How about promoting maternal, child health and sanitation while saving money?
This is the essence of a village savings and loan association that brings together mothers with little or no income.
It aims to create sustainable jobs.
Started in 2015 in Koredo village, Homa Bay County, the scheme resorted to having women save money per meeting and with this the members can set up small businesses to improve their livelihoods.
John Owino, a community health worker says that Sh20 is the mandatory contribution alongside a minimum saving of Sh50 every two weeks.
“As a health worker, I realized that mothers had no source of income and we had to think of a way to turn around the situation and enable mothers to get some money from small businesses,” says Owino.
A total of 25 members formed the group but that is not the entire story as currently some members are able to save as much as Sh250 during every meeting.
From the onset, the group agreed that each member will be loaned a maximum of an amount three times their savings at a ten per cent interest rate.
However, to get a loan, the member must give a surety so that the group does not suffer loses in instances the member defaults.
Owino says, “Some of the surety include even livestock but this is just a way of ensuring that no money is lost.”
And the efforts have borne fruits.
The group decided to focus their energy on improving education in the area. There are ten vulnerable children in the area who are currently being sponsored for their education.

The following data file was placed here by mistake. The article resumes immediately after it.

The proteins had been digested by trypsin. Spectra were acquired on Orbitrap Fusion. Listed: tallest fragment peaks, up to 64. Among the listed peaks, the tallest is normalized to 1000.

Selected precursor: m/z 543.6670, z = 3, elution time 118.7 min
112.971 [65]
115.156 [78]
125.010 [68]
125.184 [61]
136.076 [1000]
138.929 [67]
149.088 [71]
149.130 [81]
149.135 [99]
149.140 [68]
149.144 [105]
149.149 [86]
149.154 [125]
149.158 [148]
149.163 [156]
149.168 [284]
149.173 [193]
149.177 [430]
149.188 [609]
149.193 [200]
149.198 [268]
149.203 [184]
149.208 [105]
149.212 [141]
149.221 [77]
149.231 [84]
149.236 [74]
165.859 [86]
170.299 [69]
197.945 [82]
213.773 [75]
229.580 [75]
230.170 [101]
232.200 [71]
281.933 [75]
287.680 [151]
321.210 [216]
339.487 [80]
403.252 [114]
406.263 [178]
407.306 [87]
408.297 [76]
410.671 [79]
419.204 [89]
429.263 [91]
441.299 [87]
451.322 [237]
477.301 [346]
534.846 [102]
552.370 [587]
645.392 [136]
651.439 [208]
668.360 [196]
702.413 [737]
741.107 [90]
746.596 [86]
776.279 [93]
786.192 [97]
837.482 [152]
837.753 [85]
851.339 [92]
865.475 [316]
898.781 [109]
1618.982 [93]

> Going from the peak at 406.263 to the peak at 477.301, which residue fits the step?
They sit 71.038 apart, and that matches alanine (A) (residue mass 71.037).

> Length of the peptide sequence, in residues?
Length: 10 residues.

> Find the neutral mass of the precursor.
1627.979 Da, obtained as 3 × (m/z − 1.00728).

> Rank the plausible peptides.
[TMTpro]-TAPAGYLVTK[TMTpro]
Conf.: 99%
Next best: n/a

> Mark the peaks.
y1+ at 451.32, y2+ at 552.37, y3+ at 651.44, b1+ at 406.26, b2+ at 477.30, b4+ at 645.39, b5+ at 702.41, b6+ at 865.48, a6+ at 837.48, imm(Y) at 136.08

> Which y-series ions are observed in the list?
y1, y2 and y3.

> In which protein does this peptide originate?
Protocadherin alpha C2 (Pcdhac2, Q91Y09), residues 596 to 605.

One rule for the group is that each member must have a kitchen garden as way of improving nutrition at the family level. This was decision they arrived at after a training undertaken by humanitarian organization World Vision.
Owino states that the aim of the kitchen garden is to cut costs of buying food that can easily be grown at home and instead channel the money saved to income generating ventures.
The partnership, however, did not end there as the group members also realized water is a challenge in the area, the group members received water dispensing ceramics a revolutionary technology that ensured the water is safe as it naturally filters dirty water using earthen pots fixed in a plastic bucket.
Owino says that this is one of the fruits of the mothers coming together because without these they would still have to depend on the dirty water.
“Those in dire need of clean, safe drinking water were considered in our partnership and they eleven members received the ceramic pots something that would not have been possible without working as a group,” says Owino.
To ensure complete safety of the water for drinking, it is first treated with tablets before the pot is used to filter it.